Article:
We cannot overemphasize the point that the identification of a
patient's interests is not a function of the personal or subjective
outlook of a particular physician, but rather of rigorous clinical
The ethical principle of beneficence obliges the physician to
seek the greater balance of goods over harms for patient care. On
the basis of rigorous clinical judgment, physicians should identify
those clinical strategies that are reliably expected to result in
the greater balance of goods (i.e., the protection and promotion of
health-related interests), over harms (i.e., impairments of those
interests). The principle of beneficence has an ancient pedigree in
Western medical ethics, at least back to the time of Hippocrates.
The principle of beneficence in medical ethics should be
distinguished from the principle of nonmaleficence, commonly known
as "primum non nocere" or "first, do no harm." It is important to
note that primum non nocere does not appear in the Hippocratic Oath
or in the texts that accompany the Oath. Instead, the principle of
beneficence was the primary consideration of the Hippocratic
writers: "As to diseases, make a habit of two things-to help or to
at least do no harm."
In fact, the historical origins of primum non nocere remain
There are more than historical reasons to reject primum non
nocere as a principle of clinical ethics, because virtually all
medical interventions involve unavoidable risks of harm. If primum
non nocere were to be made the primary principle of clinical ethics
then invasive radiological procedures would be unethical, an
obviously absurd conclusion.
Primum non nocere is therefore super-seded in medical ethics of
maternal-fetal medicine by the principle of beneficence. The latter
is sufficient to alert the physician to those circumstances in
which a clinical intervention has the potential to harm the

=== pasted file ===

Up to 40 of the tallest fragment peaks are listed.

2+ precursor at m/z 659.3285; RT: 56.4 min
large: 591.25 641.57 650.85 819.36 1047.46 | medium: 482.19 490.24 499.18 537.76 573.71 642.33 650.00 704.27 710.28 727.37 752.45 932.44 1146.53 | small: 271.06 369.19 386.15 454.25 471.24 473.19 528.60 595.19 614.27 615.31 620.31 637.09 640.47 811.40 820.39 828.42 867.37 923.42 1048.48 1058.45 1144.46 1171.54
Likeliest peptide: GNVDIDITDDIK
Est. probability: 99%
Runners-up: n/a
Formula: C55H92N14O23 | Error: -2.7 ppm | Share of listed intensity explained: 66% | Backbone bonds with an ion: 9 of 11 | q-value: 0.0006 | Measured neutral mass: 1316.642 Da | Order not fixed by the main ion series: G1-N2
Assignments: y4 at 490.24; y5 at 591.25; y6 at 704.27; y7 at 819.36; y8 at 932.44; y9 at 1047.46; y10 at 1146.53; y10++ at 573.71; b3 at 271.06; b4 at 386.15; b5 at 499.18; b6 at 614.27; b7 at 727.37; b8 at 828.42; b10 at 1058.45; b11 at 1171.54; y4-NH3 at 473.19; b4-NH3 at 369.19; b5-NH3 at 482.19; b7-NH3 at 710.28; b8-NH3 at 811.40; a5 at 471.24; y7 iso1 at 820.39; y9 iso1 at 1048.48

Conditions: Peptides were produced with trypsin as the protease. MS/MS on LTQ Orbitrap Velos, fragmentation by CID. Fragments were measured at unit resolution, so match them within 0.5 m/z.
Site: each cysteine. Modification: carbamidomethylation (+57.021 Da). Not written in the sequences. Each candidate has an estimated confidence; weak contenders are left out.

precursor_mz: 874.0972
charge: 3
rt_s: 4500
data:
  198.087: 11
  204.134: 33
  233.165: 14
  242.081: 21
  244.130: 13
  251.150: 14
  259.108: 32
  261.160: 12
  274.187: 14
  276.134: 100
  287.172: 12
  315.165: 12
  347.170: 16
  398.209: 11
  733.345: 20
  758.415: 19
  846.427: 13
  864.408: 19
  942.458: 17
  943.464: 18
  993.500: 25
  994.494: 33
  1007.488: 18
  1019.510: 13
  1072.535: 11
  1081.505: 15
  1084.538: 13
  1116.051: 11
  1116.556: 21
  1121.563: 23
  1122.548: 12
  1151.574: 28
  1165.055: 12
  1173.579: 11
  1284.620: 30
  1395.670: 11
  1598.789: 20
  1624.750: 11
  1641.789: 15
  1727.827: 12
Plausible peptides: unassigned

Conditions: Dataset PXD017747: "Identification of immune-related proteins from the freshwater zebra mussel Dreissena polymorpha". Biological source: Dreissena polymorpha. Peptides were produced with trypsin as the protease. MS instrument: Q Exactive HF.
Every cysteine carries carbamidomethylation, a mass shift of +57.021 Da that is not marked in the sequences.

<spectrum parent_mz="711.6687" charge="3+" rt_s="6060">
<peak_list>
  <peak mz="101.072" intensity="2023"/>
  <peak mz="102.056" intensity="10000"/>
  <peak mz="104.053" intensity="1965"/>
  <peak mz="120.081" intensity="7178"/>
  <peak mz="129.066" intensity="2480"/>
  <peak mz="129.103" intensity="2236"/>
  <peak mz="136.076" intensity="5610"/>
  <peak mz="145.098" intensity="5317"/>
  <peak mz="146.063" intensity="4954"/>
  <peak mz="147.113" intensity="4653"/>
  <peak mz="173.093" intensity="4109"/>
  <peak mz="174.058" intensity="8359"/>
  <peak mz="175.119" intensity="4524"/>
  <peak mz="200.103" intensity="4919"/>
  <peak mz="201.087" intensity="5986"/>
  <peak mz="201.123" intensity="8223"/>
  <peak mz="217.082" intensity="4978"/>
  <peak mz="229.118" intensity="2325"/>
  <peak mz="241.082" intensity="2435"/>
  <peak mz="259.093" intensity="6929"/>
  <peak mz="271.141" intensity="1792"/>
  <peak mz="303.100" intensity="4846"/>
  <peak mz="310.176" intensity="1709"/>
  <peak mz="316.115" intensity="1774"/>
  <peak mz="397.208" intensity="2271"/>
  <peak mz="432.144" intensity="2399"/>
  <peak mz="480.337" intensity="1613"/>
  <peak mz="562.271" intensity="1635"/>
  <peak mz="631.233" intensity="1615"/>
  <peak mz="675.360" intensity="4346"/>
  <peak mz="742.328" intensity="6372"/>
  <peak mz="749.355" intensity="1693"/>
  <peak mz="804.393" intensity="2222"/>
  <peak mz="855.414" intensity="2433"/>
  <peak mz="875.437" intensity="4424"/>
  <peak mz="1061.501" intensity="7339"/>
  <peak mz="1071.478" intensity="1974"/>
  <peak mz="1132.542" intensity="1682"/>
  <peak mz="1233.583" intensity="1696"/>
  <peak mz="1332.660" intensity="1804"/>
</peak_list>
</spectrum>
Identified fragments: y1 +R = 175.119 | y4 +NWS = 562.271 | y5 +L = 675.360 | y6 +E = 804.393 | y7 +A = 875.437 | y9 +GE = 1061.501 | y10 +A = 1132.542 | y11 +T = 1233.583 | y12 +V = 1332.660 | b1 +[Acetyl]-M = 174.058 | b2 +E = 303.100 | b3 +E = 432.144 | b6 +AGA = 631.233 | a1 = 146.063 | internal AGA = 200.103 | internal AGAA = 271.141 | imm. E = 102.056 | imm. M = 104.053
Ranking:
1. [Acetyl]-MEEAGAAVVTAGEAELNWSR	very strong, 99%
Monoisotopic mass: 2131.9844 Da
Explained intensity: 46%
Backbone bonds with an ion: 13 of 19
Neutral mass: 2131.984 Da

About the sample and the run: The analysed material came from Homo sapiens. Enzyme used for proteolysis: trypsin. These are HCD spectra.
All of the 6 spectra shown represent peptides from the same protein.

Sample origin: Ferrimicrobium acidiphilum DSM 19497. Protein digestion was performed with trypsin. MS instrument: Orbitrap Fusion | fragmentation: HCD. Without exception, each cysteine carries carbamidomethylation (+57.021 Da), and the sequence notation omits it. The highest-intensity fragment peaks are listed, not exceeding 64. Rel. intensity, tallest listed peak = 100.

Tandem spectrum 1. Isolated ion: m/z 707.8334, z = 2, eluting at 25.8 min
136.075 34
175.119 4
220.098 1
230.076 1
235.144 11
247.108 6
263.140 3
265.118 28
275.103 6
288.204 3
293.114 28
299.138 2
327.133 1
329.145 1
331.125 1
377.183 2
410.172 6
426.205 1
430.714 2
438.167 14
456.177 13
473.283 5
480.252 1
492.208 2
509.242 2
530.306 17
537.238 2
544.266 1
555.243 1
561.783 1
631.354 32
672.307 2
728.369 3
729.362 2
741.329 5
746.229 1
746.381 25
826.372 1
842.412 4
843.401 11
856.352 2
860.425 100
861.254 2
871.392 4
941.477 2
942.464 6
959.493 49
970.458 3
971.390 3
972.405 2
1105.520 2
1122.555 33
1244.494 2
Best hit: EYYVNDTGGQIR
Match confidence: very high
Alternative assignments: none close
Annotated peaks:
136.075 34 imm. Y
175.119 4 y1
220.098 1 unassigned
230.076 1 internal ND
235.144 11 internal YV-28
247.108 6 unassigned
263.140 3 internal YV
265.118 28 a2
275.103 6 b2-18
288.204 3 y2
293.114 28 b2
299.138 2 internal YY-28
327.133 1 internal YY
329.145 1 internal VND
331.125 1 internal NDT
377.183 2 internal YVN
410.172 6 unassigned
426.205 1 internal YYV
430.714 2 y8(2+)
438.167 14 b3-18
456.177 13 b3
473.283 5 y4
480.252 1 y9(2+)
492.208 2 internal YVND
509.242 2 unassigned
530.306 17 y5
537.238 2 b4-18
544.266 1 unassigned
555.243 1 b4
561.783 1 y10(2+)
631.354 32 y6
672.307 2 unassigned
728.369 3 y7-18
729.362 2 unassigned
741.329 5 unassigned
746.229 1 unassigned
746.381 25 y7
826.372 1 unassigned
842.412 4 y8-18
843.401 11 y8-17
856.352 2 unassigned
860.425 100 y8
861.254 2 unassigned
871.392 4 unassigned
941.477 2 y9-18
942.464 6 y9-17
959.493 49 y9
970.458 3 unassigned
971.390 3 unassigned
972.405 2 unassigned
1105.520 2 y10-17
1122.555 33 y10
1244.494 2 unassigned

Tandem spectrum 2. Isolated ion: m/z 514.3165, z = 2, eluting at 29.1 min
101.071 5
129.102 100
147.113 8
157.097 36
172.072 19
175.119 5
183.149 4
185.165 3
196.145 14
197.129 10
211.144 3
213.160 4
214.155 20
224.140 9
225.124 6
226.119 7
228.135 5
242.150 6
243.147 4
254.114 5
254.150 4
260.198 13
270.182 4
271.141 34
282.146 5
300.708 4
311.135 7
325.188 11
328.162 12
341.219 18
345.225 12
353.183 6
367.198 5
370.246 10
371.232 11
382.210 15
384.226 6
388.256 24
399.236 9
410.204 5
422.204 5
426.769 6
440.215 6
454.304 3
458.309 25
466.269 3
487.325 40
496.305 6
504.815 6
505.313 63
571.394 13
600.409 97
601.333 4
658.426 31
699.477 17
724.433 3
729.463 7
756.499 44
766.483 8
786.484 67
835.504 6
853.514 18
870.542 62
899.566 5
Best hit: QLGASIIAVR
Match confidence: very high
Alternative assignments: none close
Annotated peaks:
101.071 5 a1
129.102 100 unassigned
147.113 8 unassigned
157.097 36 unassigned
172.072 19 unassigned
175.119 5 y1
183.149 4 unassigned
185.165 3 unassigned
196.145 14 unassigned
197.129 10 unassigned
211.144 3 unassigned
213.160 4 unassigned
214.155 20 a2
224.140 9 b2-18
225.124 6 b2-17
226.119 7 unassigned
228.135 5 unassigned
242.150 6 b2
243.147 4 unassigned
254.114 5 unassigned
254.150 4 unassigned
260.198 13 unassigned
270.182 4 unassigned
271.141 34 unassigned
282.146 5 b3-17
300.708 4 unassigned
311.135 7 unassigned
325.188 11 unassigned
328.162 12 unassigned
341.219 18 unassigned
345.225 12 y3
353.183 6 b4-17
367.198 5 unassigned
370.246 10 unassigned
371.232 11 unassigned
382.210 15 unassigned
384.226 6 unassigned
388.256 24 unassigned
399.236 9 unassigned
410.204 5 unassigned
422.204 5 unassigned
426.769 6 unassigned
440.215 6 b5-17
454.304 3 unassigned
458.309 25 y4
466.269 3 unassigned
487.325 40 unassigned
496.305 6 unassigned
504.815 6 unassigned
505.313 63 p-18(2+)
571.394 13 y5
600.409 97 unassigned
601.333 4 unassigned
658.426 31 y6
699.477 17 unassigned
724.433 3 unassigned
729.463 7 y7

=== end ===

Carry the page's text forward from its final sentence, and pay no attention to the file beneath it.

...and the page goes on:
patient. When a clinical intervention is on balance harmful to a
patient, it should not be employed.
A well-formed clinical perspective on the interests of the
patient is not the only authoritative perspective on those
interests, because the perspective of the patient on the patient's
interests is equally worthy of consideration by the physician. Each
adult pregnant patient has developed a set of values and beliefs
according to which she is capable of making judgments about what
will and will not protect and promote her interests. It is
commonplace that in other aspects of her life the patient regularly
makes such judgments concerning matters of considerable complexity
(e.g., choosing a professional calling, rearing children, entering
into contracts, and writing a will of property). Despite the
complexity of these decisions, she is rightly assumed to be
competent to make them, with the burden of proof on anyone who
would challenge her competence.
The same is true regarding health care decisions made by the
pregnant patient. She must be assumed by her physician to be
competent to determine which clinical strategies are consistent
with her interests and which are not. In making such judgments, it
is important to note that the patient utilizes values and beliefs
that can range far beyond the scope of health-related interests
(e.g., religious beliefs or beliefs about how many children she
wants to have). Beneficence-based clinical judgment, because it is
limited by the competencies of medicine, gives the physician no
authority to assess the worth or meaning to the patient of the
patient's non-health-related interests. Therefore, these are
matters solely for the pregnant patient to determine.
The ethical significance of this perspective is captured by the
ethical principle of respect for autonomy. This principle obligates